Just before “Stroll Weekend,” the organization is organizing its third annual Slow Living Summit, a conference focused on sustainability and community resilience, which brings together concerned citizens from many organizations and sectors to explore and network around “slower”—more sustainable—approaches to many aspects of living ranging from food and agriculture to health and spirituality. The conference takes place in downtown Brattleboro, June 5 - 7.
Why local foods?
The term “locavore,” and the locavorism movement, are both comparatively recent. “Locavore” made its first appearance in 2005 and was designated the 2007 Word of the Year by the Oxford American Dictionary. As a movement, locavorism advocates a preference for local food for a variety of reasons, including:
- Local food travels much less distance to market than typical fresh or processed grocery store foods, therefore using less fuel and generating fewer greenhouse gases.
- Because of the shorter distribution chains for local foods, less food is wasted in distribution, warehousing and merchandising.
- Local food is fresher and healthier, spending less time in transit from farm to plate, and therefore losing fewer nutrients and incurring less spoilage.
- Local food encourages diversification of local agriculture, which reduces the reliance on monoculture—single crops grown over a wide area to the detriment of soils.
- Local food encourages the consumption of organic foods and reduces reliance on artificial fertilizers and pesticides.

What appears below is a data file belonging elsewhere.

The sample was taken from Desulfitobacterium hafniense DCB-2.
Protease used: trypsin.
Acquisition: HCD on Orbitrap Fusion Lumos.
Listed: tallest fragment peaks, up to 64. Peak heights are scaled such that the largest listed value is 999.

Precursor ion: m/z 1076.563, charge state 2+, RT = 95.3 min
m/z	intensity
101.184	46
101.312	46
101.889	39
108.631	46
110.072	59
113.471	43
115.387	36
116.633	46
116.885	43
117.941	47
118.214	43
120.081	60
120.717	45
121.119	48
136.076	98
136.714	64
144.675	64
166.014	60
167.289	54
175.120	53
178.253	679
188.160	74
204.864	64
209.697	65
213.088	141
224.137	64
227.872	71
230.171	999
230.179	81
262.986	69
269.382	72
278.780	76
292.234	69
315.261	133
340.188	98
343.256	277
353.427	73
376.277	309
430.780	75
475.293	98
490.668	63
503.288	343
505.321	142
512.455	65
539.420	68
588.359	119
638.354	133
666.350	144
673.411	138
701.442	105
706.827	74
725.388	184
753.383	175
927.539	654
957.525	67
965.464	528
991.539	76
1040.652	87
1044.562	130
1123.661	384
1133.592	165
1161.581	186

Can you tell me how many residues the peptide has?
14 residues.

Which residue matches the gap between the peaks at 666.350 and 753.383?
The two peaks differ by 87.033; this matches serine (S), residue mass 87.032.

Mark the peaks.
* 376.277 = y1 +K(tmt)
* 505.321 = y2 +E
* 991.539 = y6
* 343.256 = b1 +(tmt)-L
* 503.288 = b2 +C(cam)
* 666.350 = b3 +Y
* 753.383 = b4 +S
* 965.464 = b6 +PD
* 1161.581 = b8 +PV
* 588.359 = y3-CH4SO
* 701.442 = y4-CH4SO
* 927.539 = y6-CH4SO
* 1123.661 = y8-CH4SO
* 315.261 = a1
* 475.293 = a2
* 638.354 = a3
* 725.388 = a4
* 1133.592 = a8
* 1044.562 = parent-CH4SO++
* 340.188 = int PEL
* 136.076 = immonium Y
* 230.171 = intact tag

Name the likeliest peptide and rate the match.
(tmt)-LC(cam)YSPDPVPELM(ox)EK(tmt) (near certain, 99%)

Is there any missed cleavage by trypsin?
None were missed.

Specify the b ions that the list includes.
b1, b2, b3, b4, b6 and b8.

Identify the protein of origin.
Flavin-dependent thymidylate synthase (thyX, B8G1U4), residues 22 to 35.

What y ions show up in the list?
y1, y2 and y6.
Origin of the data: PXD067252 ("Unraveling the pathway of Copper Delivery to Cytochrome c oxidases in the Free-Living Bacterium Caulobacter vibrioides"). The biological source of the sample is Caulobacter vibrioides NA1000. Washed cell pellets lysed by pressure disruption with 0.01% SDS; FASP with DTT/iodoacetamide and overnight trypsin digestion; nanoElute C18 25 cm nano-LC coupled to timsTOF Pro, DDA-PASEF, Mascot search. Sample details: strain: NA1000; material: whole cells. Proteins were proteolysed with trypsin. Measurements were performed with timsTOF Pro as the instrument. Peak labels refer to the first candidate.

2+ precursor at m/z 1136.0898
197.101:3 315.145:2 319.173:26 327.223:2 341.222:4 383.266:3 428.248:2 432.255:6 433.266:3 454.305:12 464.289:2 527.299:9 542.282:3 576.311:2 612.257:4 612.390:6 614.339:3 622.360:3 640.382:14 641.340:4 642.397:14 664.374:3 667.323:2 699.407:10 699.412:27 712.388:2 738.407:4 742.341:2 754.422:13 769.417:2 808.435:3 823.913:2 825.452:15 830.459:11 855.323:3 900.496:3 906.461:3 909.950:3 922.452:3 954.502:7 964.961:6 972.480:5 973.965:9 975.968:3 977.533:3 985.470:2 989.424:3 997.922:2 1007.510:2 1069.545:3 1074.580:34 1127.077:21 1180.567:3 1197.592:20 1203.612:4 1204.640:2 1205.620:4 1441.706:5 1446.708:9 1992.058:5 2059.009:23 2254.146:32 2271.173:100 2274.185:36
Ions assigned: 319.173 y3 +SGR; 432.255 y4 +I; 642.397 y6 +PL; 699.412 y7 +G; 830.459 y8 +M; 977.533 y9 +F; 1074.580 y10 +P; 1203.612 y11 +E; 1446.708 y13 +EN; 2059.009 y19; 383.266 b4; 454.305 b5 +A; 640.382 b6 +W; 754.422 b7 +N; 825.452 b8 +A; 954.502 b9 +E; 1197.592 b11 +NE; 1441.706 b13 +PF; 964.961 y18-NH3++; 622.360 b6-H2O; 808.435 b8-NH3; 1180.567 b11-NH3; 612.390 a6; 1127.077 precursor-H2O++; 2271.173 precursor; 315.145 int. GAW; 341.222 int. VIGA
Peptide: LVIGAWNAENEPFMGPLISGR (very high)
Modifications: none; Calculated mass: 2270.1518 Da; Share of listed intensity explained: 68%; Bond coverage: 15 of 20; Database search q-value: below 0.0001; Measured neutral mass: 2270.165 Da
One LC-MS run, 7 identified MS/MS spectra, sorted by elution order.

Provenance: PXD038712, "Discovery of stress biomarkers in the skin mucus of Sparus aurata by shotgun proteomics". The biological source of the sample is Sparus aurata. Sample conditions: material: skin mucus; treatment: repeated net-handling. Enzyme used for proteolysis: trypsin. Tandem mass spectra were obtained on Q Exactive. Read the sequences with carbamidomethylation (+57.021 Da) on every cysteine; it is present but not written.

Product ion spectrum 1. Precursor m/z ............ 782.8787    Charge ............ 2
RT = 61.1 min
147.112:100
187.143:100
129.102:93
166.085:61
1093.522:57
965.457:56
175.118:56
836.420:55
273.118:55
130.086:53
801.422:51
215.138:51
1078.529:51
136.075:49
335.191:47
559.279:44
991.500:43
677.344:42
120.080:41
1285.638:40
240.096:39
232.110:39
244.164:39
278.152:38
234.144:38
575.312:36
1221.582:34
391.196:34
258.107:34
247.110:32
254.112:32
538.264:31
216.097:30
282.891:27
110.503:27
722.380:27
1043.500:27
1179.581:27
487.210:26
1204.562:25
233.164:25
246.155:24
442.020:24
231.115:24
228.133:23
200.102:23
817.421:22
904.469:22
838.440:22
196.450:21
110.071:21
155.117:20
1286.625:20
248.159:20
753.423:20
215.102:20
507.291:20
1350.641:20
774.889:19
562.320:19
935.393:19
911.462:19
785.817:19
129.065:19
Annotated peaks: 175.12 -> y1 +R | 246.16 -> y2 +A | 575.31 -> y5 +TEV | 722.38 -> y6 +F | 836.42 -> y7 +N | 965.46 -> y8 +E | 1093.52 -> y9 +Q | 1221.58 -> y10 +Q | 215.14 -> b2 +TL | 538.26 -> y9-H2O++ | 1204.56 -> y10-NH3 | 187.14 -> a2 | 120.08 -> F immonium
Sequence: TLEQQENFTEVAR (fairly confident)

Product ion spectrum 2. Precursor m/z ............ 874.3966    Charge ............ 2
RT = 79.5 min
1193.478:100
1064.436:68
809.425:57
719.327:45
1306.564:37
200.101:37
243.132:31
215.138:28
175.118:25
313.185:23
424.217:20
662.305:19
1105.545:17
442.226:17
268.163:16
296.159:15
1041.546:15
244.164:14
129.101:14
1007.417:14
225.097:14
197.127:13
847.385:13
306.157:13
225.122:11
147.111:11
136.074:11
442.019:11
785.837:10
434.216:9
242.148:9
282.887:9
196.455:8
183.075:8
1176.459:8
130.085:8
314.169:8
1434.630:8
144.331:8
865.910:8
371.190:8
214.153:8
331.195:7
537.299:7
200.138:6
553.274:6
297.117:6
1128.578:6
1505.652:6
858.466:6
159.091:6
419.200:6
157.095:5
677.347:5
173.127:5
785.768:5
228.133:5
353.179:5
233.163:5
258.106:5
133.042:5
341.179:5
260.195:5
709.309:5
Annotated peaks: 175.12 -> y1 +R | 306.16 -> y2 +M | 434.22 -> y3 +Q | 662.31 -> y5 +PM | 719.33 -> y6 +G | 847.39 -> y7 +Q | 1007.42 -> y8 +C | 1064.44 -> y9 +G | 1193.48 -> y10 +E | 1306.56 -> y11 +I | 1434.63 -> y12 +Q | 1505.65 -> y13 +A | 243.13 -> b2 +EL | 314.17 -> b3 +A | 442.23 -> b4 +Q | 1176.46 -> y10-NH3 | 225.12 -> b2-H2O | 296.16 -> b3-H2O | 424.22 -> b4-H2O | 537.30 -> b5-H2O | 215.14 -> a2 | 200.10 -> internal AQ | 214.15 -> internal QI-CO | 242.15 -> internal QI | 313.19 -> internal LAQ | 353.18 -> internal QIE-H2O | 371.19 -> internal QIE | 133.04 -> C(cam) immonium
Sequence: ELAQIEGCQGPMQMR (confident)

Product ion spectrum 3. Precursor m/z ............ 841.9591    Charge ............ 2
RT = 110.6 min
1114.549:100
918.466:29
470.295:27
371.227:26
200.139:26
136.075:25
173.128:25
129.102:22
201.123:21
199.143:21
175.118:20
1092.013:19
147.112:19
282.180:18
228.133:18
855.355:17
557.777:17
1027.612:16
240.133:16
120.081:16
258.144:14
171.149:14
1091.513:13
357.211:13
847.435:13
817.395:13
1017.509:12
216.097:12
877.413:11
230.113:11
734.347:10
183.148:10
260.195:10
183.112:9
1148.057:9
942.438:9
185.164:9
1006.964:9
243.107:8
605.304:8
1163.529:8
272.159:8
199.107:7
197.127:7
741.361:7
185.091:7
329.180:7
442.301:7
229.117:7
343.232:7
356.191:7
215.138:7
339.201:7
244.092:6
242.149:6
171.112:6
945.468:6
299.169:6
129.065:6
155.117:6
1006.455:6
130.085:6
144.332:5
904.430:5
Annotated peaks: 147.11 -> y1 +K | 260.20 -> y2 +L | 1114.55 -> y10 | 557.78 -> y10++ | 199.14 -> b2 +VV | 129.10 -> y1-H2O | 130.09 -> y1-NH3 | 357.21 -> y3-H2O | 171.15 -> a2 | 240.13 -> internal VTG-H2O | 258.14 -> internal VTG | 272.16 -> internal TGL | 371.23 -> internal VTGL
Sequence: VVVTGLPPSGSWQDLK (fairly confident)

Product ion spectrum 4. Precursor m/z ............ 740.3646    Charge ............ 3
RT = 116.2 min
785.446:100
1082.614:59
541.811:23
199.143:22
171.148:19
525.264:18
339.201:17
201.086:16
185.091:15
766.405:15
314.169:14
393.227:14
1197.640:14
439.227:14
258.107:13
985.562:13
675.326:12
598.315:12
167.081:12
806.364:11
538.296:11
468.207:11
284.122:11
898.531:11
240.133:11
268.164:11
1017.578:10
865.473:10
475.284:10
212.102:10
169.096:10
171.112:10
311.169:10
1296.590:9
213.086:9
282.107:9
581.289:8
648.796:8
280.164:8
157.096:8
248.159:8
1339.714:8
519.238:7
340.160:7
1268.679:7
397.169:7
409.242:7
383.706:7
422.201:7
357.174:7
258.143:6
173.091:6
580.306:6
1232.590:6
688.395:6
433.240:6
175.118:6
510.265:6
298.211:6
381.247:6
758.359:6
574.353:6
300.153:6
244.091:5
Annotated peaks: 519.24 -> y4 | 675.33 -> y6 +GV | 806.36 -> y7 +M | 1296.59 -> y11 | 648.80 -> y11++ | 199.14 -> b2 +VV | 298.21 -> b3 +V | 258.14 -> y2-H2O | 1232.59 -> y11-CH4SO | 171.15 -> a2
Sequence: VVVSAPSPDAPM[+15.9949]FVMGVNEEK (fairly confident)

- Local foods build local economies by circulating food dollars locally and creating local jobs by supporting family farms and local food processing and distribution systems.
- Local foods create more vibrant communities by connecting people with the farmers and food producers who bring them healthy local foods. As customers of CSAs and farmers markets have discovered, they are great places to meet and connect with friends as well as farmers.
- Local foods promote agritourism—farmers markets and opportunities to visit farms and local food producers help draw tourists to a region.
In short, local foods are more sustainable, healthier, better for the environment and economically positive than foods sourced from large-scale, globalized food systems.
Index coordinator Martin Langeveld noted that the metrics the index uses have changed and will continue to change. “Right now, reliable state-by-state data about local food consumption is pretty scarce,” he said. The data from LocalHarvest replaced an older data set used last year, and the food hubs data was used this year for the first time. “Next year,” Langeveld said, “We plan to incorporate more detailed information from the 2012 Census of Agriculture, which is now being processed by the USDA.”
Here is the 2013 Strolling of the Heifers Locavore Index ranking of the states:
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One of nature's epic events is underway: Monarch butterflies' fall migration. Departing from all across the United States and Canada, the butterflies travel up to 2,500 miles to cluster at the same locations in Mexico or along the Pacific Coast where their great-grandparents spent the previous winter.